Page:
Friday, January 18, 2008

U.S. peace partner's group shoots at Jew

Aaron Klein
© 2008

Israeli Prime Minister Ehud Olmert and Palestinian President Mahmoud Abbas at the White House in November (Courtesy Carrie Devorah)
JERUSALEM – While peace talks between Israel and Palestinian Authority President Mahmoud Abbas' Fatah organization continued this week, Fatah's declared military wing called WND today to take credit for shooting at an Israeli motorist.
"We are proud to declare that we shot at this Israeli and that we are back to leading the Palestinian armed struggle," said Abu Oudai, a chief of Fatah's Al Aqsa Martyrs Brigades terror group.

"We no more respect the talks of our leadership for a ceasefire and for stopping attacks. ...We declare the Al Aqsa Brigades has returned and that Israel will learn in the coming days what we are capable of," Abu Oudai said.

The Al Aqsa Martyrs Brigades, Fatah's military wing, is listed by the State Department as a terror group. It took responsibility, along with the Islamic Jihad terror organization, for every suicide bombing in Israel in 2005 and 2006 and for thousands of shootings and rocket attacks.

(Story continues below)

In the attack today, an Israeli man was lightly to moderately wounded while driving on a main highway near the West Bank city of Ramallah in the vicinity of the Jewish city of Modiin.

The man reportedly sustained a gunshot wound to the shoulder when Palestinian terrorists opened fire on his vehicle from a passing car. He made it to an Israeli military checkpoint, where he was evacuated to a nearby hospital and troops were immediately dispersed to search for the perpetuators.

Today's attack by Abbas' group follows a visit to the region last week by President Bush in which the U.S. leader termed Abbas a "negotiating partner" and urged Israel to create a Palestinian state before the end of the year.

Bush aimed to inject momentum into negotiations started at this past November's Annapolis summit in which Prime Minister Ehud Olmert agreed to commence talks leading to a Palestinian state. Israel is widely expected to withdraw from most of the West Bank and key eastern sections of Jerusalem.

Senior Israeli and Palestinian negotiators met the past few days. According to top diplomatic sources in Jerusalem and Ramallah, Abbas and Olmert held a secret personal meeting in Jerusalem yesterday to advance talks.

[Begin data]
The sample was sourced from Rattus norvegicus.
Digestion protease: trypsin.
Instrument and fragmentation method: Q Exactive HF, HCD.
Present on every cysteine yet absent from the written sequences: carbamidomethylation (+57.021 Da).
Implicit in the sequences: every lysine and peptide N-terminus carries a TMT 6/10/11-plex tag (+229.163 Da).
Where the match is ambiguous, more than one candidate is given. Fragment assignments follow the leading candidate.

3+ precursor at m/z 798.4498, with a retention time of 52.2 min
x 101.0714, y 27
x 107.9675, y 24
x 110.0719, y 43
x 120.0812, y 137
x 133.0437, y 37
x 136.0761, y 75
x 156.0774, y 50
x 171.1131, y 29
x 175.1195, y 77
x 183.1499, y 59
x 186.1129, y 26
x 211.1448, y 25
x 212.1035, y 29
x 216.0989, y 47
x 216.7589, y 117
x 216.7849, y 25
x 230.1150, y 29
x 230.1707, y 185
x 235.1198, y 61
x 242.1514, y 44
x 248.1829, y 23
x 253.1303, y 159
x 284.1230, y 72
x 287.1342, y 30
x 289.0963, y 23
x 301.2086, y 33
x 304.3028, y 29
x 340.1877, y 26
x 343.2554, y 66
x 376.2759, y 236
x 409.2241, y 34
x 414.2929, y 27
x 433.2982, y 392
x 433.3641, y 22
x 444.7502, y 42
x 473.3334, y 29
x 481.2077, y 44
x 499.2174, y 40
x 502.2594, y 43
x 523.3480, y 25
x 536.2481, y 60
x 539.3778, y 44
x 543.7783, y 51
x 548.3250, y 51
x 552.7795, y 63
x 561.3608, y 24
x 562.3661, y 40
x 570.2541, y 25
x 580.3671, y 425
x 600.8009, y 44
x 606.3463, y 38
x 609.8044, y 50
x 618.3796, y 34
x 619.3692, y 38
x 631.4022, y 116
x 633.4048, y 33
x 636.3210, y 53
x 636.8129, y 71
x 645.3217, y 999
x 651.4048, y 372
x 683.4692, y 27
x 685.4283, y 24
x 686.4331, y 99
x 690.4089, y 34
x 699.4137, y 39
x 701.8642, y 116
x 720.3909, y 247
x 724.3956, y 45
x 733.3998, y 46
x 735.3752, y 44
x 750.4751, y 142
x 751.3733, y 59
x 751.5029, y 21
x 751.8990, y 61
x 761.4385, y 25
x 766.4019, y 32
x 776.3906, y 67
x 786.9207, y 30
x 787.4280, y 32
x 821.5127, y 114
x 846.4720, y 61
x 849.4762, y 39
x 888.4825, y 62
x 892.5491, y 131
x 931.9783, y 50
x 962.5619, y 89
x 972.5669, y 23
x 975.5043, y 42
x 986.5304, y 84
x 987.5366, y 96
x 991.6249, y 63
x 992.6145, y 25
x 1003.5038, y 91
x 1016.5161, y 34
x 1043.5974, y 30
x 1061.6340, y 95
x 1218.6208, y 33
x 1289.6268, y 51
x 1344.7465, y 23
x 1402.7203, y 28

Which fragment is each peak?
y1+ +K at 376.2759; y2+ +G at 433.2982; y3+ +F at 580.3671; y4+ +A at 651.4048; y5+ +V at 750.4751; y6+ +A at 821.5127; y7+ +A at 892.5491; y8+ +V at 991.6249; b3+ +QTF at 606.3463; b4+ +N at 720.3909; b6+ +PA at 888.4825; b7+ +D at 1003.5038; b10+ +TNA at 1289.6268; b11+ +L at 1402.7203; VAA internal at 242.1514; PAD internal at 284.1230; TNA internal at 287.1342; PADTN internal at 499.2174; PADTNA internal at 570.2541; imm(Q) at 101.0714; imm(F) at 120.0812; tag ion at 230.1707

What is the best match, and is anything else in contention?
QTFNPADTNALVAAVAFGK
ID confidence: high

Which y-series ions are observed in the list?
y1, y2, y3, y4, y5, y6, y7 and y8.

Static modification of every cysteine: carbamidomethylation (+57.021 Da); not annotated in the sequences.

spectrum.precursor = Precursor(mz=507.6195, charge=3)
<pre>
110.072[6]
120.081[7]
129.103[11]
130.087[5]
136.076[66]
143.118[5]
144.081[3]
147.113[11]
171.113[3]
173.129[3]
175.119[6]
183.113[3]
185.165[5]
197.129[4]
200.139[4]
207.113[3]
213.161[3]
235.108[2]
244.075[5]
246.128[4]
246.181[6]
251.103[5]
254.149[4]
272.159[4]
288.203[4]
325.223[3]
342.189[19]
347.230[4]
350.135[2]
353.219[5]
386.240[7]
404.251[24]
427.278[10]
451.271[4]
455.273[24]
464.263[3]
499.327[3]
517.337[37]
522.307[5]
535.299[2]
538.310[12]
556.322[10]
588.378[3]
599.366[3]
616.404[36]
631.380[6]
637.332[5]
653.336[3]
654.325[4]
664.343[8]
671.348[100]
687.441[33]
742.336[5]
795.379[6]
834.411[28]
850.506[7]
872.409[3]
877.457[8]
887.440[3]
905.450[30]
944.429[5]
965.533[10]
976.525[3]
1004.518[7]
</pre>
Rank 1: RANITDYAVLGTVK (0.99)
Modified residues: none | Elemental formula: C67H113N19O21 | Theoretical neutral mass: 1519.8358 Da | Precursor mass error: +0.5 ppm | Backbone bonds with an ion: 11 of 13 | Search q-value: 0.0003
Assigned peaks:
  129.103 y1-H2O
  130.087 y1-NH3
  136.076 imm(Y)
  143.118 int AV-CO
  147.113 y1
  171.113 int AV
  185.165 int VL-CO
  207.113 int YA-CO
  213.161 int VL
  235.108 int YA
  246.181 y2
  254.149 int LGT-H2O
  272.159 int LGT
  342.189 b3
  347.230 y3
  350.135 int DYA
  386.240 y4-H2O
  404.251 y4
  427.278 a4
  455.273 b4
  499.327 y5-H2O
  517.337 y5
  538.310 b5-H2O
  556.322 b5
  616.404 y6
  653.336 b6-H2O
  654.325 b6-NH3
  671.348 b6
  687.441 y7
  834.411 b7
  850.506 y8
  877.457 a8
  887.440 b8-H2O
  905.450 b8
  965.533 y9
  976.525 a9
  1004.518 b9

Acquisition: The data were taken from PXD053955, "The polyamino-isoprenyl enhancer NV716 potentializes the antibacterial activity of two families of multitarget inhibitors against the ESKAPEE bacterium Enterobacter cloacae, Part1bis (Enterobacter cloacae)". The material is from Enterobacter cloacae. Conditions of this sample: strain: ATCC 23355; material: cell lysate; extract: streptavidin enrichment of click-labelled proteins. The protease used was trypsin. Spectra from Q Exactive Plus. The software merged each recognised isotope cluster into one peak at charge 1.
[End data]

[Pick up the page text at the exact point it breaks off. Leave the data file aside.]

Even with negotiations at full pace, the Al Aqsa Martyrs Brigades has been quite active the past few weeks.

WND reported that days before Abbas' departed to the Annapolis meeting, the Brigades took credit for a West Bank shooting attack that killed Israeli civilian Ido Zoldan.

The Israel Defense Forces waited for two weeks – until after the Annapolis summit – before releasing for publication an announcement that Israeli security agents caught the culprits of the Zoldan murder immediately following the attack. The culprits were a cell of the Al Aqsa Martyrs Brigades whose members double as paid police officers for Abbas' Fatah organization.

Then two weeks ago, four armed Palestinians driving a jeep killed off-duty Israeli soldiers Ahikam Amihai and David Rubin as they were hiking with a woman just outside Hebron. Amihai and Rubin, both in their early 20s, managed to return fire before they died, reportedly killing one of the terrorists and injuring another. Their female companion was uninjured.

Immediately following the attack, the Al Aqsa Martyrs Brigades claimed responsibility during a news conference from the Gaza Strip and in a WND interview. Nevertheless, most major Israeli daily newspapers and television networks reported Hamas carried out the killings. Later, Israel's Shin Bet Security Services announced the two main culprits in the attack were members of Fatah's security forces and the Al Aqsa Martyrs Brigades

No comments: